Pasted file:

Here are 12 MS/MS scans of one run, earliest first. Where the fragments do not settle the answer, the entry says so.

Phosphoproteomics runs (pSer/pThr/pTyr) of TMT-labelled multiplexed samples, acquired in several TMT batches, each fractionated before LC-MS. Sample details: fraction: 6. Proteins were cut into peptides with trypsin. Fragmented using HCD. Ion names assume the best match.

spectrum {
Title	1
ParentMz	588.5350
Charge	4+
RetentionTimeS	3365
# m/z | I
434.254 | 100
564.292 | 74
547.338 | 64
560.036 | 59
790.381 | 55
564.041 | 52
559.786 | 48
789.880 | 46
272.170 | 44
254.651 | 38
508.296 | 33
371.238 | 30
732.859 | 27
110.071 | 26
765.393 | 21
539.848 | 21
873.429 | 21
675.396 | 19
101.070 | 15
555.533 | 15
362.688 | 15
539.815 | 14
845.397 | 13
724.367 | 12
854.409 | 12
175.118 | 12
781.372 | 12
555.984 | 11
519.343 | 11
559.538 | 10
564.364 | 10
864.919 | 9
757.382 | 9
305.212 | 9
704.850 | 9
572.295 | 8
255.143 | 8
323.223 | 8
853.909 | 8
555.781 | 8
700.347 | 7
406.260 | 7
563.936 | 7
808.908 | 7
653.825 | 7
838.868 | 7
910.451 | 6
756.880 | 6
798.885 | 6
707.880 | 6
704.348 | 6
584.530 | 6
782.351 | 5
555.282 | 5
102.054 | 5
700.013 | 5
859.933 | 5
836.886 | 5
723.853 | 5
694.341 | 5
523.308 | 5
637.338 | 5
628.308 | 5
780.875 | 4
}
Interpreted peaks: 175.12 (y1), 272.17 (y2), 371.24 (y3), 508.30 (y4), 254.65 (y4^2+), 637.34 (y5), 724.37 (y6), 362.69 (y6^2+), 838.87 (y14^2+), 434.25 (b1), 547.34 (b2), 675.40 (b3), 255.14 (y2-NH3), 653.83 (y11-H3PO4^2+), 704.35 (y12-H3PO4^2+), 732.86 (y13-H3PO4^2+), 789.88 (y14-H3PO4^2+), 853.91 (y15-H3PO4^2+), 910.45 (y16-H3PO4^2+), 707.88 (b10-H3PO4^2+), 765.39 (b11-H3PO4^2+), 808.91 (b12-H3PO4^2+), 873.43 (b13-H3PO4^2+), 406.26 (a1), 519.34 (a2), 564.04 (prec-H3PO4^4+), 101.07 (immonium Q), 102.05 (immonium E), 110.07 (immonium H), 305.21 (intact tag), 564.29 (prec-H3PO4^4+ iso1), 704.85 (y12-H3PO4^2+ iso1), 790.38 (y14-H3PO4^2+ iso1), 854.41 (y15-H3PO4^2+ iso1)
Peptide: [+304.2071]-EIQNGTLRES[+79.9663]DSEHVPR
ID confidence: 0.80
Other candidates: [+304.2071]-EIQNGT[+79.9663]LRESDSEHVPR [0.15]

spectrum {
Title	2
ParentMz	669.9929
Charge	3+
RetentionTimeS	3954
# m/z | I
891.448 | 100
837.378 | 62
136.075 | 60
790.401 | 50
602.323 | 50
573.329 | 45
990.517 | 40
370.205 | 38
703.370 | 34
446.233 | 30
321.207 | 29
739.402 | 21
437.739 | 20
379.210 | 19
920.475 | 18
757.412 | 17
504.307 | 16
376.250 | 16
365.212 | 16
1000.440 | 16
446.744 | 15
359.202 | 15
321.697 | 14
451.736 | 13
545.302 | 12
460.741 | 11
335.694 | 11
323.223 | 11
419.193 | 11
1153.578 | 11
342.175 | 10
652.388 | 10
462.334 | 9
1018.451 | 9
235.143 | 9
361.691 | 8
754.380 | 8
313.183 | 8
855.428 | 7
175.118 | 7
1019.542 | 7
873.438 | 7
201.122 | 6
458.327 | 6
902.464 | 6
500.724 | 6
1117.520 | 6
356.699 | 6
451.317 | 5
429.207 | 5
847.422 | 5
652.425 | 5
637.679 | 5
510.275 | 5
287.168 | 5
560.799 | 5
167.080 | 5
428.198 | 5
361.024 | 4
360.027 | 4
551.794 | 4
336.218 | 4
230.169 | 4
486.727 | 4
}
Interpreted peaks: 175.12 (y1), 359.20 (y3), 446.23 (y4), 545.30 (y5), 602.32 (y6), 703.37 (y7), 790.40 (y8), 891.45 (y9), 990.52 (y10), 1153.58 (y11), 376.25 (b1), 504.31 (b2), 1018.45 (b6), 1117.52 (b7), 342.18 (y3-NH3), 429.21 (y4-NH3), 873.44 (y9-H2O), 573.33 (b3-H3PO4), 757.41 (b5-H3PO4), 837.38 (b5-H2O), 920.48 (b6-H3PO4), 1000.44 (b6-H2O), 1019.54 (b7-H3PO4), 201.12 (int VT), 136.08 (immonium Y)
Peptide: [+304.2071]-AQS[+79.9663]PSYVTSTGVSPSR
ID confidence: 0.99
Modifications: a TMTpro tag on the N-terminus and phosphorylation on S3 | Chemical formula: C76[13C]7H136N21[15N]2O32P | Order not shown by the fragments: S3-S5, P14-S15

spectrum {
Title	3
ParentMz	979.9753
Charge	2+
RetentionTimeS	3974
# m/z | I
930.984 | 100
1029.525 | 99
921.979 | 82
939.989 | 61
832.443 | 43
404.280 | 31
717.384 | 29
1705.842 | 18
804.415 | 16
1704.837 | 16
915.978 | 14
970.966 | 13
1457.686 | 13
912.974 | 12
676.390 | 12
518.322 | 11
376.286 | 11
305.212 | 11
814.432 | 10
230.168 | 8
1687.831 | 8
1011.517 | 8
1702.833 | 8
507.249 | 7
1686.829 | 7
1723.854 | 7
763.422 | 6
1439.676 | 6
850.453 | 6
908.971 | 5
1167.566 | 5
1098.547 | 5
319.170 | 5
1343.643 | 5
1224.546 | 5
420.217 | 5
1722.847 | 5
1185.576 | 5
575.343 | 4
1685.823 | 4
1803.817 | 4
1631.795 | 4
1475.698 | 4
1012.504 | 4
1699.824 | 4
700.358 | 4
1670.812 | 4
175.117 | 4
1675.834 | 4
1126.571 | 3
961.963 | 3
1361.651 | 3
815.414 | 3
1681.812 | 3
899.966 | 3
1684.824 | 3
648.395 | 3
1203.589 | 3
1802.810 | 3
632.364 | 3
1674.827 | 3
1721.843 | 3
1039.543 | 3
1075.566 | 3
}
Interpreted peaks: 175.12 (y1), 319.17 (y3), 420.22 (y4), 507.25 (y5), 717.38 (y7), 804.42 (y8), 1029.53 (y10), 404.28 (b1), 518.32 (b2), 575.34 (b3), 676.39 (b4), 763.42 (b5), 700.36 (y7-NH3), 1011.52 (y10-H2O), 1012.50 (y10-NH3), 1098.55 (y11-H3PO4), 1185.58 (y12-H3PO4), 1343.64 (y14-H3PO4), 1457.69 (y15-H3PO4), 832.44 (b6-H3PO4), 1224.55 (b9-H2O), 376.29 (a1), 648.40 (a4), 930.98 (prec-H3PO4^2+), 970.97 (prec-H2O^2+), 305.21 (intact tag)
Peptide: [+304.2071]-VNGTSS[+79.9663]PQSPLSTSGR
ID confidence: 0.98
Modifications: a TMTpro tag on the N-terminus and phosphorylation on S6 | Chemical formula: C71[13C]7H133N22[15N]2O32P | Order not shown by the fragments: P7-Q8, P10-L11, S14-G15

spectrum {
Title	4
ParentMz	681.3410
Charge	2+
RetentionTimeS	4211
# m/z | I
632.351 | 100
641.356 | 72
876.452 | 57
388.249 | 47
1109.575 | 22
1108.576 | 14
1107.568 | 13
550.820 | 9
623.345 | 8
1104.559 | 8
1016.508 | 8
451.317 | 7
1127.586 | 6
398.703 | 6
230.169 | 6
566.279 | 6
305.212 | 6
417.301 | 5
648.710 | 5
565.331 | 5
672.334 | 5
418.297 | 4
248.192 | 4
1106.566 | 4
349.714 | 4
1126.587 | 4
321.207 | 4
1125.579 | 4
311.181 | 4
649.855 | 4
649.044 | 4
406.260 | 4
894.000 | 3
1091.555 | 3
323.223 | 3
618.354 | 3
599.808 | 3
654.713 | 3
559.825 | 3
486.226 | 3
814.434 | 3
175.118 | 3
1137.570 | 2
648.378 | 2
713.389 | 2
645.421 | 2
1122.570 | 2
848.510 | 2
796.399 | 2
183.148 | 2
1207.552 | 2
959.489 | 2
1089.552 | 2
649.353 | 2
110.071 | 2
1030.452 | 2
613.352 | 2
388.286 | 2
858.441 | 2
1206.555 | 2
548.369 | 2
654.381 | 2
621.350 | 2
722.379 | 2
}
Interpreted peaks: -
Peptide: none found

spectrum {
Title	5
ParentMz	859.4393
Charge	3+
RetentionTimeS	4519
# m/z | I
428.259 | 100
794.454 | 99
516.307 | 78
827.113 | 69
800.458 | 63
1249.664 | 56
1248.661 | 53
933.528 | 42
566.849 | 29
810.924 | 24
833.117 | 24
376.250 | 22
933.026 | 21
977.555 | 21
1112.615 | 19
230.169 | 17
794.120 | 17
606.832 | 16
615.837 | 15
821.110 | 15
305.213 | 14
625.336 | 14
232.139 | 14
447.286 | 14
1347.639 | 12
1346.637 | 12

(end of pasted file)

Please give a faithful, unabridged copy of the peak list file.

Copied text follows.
Here are 12 MS/MS scans of one run, earliest first. Where the fragments do not settle the answer, the entry says so.

Phosphoproteomics runs (pSer/pThr/pTyr) of TMT-labelled multiplexed samples, acquired in several TMT batches, each fractionated before LC-MS. Sample details: fraction: 6. Proteins were cut into peptides with trypsin. Fragmented using HCD. Ion names assume the best match.

spectrum {
Title	1
ParentMz	588.5350
Charge	4+
RetentionTimeS	3365
# m/z | I
434.254 | 100
564.292 | 74
547.338 | 64
560.036 | 59
790.381 | 55
564.041 | 52
559.786 | 48
789.880 | 46
272.170 | 44
254.651 | 38
508.296 | 33
371.238 | 30
732.859 | 27
110.071 | 26
765.393 | 21
539.848 | 21
873.429 | 21
675.396 | 19
101.070 | 15
555.533 | 15
362.688 | 15
539.815 | 14
845.397 | 13
724.367 | 12
854.409 | 12
175.118 | 12
781.372 | 12
555.984 | 11
519.343 | 11
559.538 | 10
564.364 | 10
864.919 | 9
757.382 | 9
305.212 | 9
704.850 | 9
572.295 | 8
255.143 | 8
323.223 | 8
853.909 | 8
555.781 | 8
700.347 | 7
406.260 | 7
563.936 | 7
808.908 | 7
653.825 | 7
838.868 | 7
910.451 | 6
756.880 | 6
798.885 | 6
707.880 | 6
704.348 | 6
584.530 | 6
782.351 | 5
555.282 | 5
102.054 | 5
700.013 | 5
859.933 | 5
836.886 | 5
723.853 | 5
694.341 | 5
523.308 | 5
637.338 | 5
628.308 | 5
780.875 | 4
}
Interpreted peaks: 175.12 (y1), 272.17 (y2), 371.24 (y3), 508.30 (y4), 254.65 (y4^2+), 637.34 (y5), 724.37 (y6), 362.69 (y6^2+), 838.87 (y14^2+), 434.25 (b1), 547.34 (b2), 675.40 (b3), 255.14 (y2-NH3), 653.83 (y11-H3PO4^2+), 704.35 (y12-H3PO4^2+), 732.86 (y13-H3PO4^2+), 789.88 (y14-H3PO4^2+), 853.91 (y15-H3PO4^2+), 910.45 (y16-H3PO4^2+), 707.88 (b10-H3PO4^2+), 765.39 (b11-H3PO4^2+), 808.91 (b12-H3PO4^2+), 873.43 (b13-H3PO4^2+), 406.26 (a1), 519.34 (a2), 564.04 (prec-H3PO4^4+), 101.07 (immonium Q), 102.05 (immonium E), 110.07 (immonium H), 305.21 (intact tag), 564.29 (prec-H3PO4^4+ iso1), 704.85 (y12-H3PO4^2+ iso1), 790.38 (y14-H3PO4^2+ iso1), 854.41 (y15-H3PO4^2+ iso1)
Peptide: [+304.2071]-EIQNGTLRES[+79.9663]DSEHVPR
ID confidence: 0.80
Other candidates: [+304.2071]-EIQNGT[+79.9663]LRESDSEHVPR [0.15]

spectrum {
Title	2
ParentMz	669.9929
Charge	3+
RetentionTimeS	3954
# m/z | I
891.448 | 100
837.378 | 62
136.075 | 60
790.401 | 50
602.323 | 50
573.329 | 45
990.517 | 40
370.205 | 38
703.370 | 34
446.233 | 30
321.207 | 29
739.402 | 21
437.739 | 20
379.210 | 19
920.475 | 18
757.412 | 17
504.307 | 16
376.250 | 16
365.212 | 16
1000.440 | 16
446.744 | 15
359.202 | 15
321.697 | 14
451.736 | 13
545.302 | 12
460.741 | 11
335.694 | 11
323.223 | 11
419.193 | 11
1153.578 | 11
342.175 | 10
652.388 | 10
462.334 | 9
1018.451 | 9
235.143 | 9
361.691 | 8
754.380 | 8
313.183 | 8
855.428 | 7
175.118 | 7
1019.542 | 7
873.438 | 7
201.122 | 6
458.327 | 6
902.464 | 6
500.724 | 6
1117.520 | 6
356.699 | 6
451.317 | 5
429.207 | 5
847.422 | 5
652.425 | 5
637.679 | 5
510.275 | 5
287.168 | 5
560.799 | 5
167.080 | 5
428.198 | 5
361.024 | 4
360.027 | 4
551.794 | 4
336.218 | 4
230.169 | 4
486.727 | 4
}
Interpreted peaks: 175.12 (y1), 359.20 (y3), 446.23 (y4), 545.30 (y5), 602.32 (y6), 703.37 (y7), 790.40 (y8), 891.45 (y9), 990.52 (y10), 1153.58 (y11), 376.25 (b1), 504.31 (b2), 1018.45 (b6), 1117.52 (b7), 342.18 (y3-NH3), 429.21 (y4-NH3), 873.44 (y9-H2O), 573.33 (b3-H3PO4), 757.41 (b5-H3PO4), 837.38 (b5-H2O), 920.48 (b6-H3PO4), 1000.44 (b6-H2O), 1019.54 (b7-H3PO4), 201.12 (int VT), 136.08 (immonium Y)
Peptide: [+304.2071]-AQS[+79.9663]PSYVTSTGVSPSR
ID confidence: 0.99
Modifications: a TMTpro tag on the N-terminus and phosphorylation on S3 | Chemical formula: C76[13C]7H136N21[15N]2O32P | Order not shown by the fragments: S3-S5, P14-S15

spectrum {
Title	3
ParentMz	979.9753
Charge	2+
RetentionTimeS	3974
# m/z | I
930.984 | 100
1029.525 | 99
921.979 | 82
939.989 | 61
832.443 | 43
404.280 | 31
717.384 | 29
1705.842 | 18
804.415 | 16
1704.837 | 16
915.978 | 14
970.966 | 13
1457.686 | 13
912.974 | 12
676.390 | 12
518.322 | 11
376.286 | 11
305.212 | 11
814.432 | 10
230.168 | 8
1687.831 | 8
1011.517 | 8
1702.833 | 8
507.249 | 7
1686.829 | 7
1723.854 | 7
763.422 | 6
1439.676 | 6
850.453 | 6
908.971 | 5
1167.566 | 5
1098.547 | 5
319.170 | 5
1343.643 | 5
1224.546 | 5
420.217 | 5
1722.847 | 5
1185.576 | 5
575.343 | 4
1685.823 | 4
1803.817 | 4
1631.795 | 4
1475.698 | 4
1012.504 | 4
1699.824 | 4
700.358 | 4
1670.812 | 4
175.117 | 4
1675.834 | 4
1126.571 | 3
961.963 | 3
1361.651 | 3
815.414 | 3
1681.812 | 3
899.966 | 3
1684.824 | 3
648.395 | 3
1203.589 | 3
1802.810 | 3
632.364 | 3
1674.827 | 3
1721.843 | 3
1039.543 | 3
1075.566 | 3
}
Interpreted peaks: 175.12 (y1), 319.17 (y3), 420.22 (y4), 507.25 (y5), 717.38 (y7), 804.42 (y8), 1029.53 (y10), 404.28 (b1), 518.32 (b2), 575.34 (b3), 676.39 (b4), 763.42 (b5), 700.36 (y7-NH3), 1011.52 (y10-H2O), 1012.50 (y10-NH3), 1098.55 (y11-H3PO4), 1185.58 (y12-H3PO4), 1343.64 (y14-H3PO4), 1457.69 (y15-H3PO4), 832.44 (b6-H3PO4), 1224.55 (b9-H2O), 376.29 (a1), 648.40 (a4), 930.98 (prec-H3PO4^2+), 970.97 (prec-H2O^2+), 305.21 (intact tag)
Peptide: [+304.2071]-VNGTSS[+79.9663]PQSPLSTSGR
ID confidence: 0.98
Modifications: a TMTpro tag on the N-terminus and phosphorylation on S6 | Chemical formula: C71[13C]7H133N22[15N]2O32P | Order not shown by the fragments: P7-Q8, P10-L11, S14-G15

spectrum {
Title	4
ParentMz	681.3410
Charge	2+
RetentionTimeS	4211
# m/z | I
632.351 | 100
641.356 | 72
876.452 | 57
388.249 | 47
1109.575 | 22
1108.576 | 14
1107.568 | 13
550.820 | 9
623.345 | 8
1104.559 | 8
1016.508 | 8
451.317 | 7
1127.586 | 6
398.703 | 6
230.169 | 6
566.279 | 6
305.212 | 6
417.301 | 5
648.710 | 5
565.331 | 5
672.334 | 5
418.297 | 4
248.192 | 4
1106.566 | 4
349.714 | 4
1126.587 | 4
321.207 | 4
1125.579 | 4
311.181 | 4
649.855 | 4
649.044 | 4
406.260 | 4
894.000 | 3
1091.555 | 3
323.223 | 3
618.354 | 3
599.808 | 3
654.713 | 3
559.825 | 3
486.226 | 3
814.434 | 3
175.118 | 3
1137.570 | 2
648.378 | 2
713.389 | 2
645.421 | 2
1122.570 | 2
848.510 | 2
796.399 | 2
183.148 | 2
1207.552 | 2
959.489 | 2
1089.552 | 2
649.353 | 2
110.071 | 2
1030.452 | 2
613.352 | 2
388.286 | 2
858.441 | 2
1206.555 | 2
548.369 | 2
654.381 | 2
621.350 | 2
722.379 | 2
}
Interpreted peaks: -
Peptide: none found

spectrum {
Title	5
ParentMz	859.4393
Charge	3+
RetentionTimeS	4519
# m/z | I
428.259 | 100
794.454 | 99
516.307 | 78
827.113 | 69
800.458 | 63
1249.664 | 56
1248.661 | 53
933.528 | 42
566.849 | 29
810.924 | 24
833.117 | 24
376.250 | 22
933.026 | 21
977.555 | 21
1112.615 | 19
230.169 | 17
794.120 | 17
606.832 | 16
615.837 | 15
821.110 | 15
305.213 | 14
625.336 | 14
232.139 | 14
447.286 | 14
1347.639 | 12
1346.637 | 12